Secretary of State Mike Pompeo announced Wednesday the latest round of U.S. sanctions against Syria, tightening pressure on President Bashar al-Assad and his government, amid concerns the war-torn country’s population will suffer.
The sanctions target Assad’s family, Syrian government officials and third-party entities aiding the Assad government.
Under the Caesar Syria Civilian Protection Act that Congress passed in December, President Donald Trump has the power to sanction anyone in the world who conducts business with the official Syrian government.
A White House statement about the Treasury and State departments' sanctions says, “Since the 2011 start to the Syrian conflict, the Assad regime has committed innumerable atrocities against Syrians, including arbitrary detention, torture, sexual violence and murder. These despicable acts have devastated the country’s people, infrastructure and economy, displacing more than half of Syria’s population.
“Today’s designations send a clear message that no individual or business should enter into business with or otherwise enrich such a vile regime.”
While the U.S. and European Union have already enacted several rounds of sanctions against Syria, the Caesar Act focuses on those providing financial, material and other aid to the Syrian government, including allies such as Iran and Russia. Foreign companies also may be targeted if they are found to be supporting repression.
Additionally, Assad’s wife, Asma al-Assad, also can be sanctioned for the first time.
The legislation is named for an individual known as “Caesar,” a member of the Syrian military who defected in 2014 and provided 53,275 photos alleged to show evidence of crimes against humanity inside Syria. The 10-year civil war began with street protests against Assad’s government, which launched a brutal crackdown that has killed more than 370,000 people and displaced millions.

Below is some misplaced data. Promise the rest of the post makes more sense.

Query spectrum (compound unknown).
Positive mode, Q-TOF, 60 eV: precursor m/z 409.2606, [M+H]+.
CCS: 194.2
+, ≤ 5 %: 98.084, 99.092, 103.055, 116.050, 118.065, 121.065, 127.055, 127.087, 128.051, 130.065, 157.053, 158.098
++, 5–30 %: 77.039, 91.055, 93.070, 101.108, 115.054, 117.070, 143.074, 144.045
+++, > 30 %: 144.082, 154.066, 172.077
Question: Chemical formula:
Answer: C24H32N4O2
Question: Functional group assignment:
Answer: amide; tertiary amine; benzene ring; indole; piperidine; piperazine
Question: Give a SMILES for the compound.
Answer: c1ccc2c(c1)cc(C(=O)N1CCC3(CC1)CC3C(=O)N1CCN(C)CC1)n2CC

Pompeo said sanctions were a “sustained campaign of economic and political pressure” against Assad and not intended to harm the Syrian public, but rather compel the government to halt its military activities on a ravaged public.
“It is time for Assad’s needless, brutal war to end. Today, the Assad regime and those who support it have a simple choice: take irreversible steps toward a lasting political solution to the Syrian conflict in line with [U.N. resolution] UNSCR 2254 or face ever new tranches of crippling sanctions,” Pompeo wrote.
Saying it was committed to a lasting political solution, the White House said that ”the Assad regime and its patrons must recognize that a political resolution is the only viable mechanism to bring a peaceful end to the Syrian conflict.”
Effect on civilians
Criticism has sprung up in recent weeks, raising concerns the sanctions will hurt Syria's civilian population. U.N. statistics estimate that more than 80% of Syrians live below the poverty line, and half the country’s prewar population has fled. Many Syrians have been demonstrating recently, demanding the country’s collapsed economy be fixed.
At a U.N. Security Council session Tuesday, China’s ambassador, Zhang Jun, said issuing sanctions during a global pandemic was “simply inhumane.” Syrian government officials have called the Caesar Act “economic terrorism.”
Safwan Qurabi, a member of Syria’s parliament, said the sanctions were aimed at stirring internal unrest. “The [Caesar] Act aims at pitting the Syrian citizen against the government. The law is an invitation to inner discord and chaos,” he said.
The Foreign Ministry said Syria had vowed to confront the limits, and it urged the international community to work on removing all “illegitimate unilateral sanctions.”
Pompeo rejected the notion of unilateral action, writing in his press release the U.S. “will undertake our campaign of economic and political pressure in full cooperation with other like-minded nations.”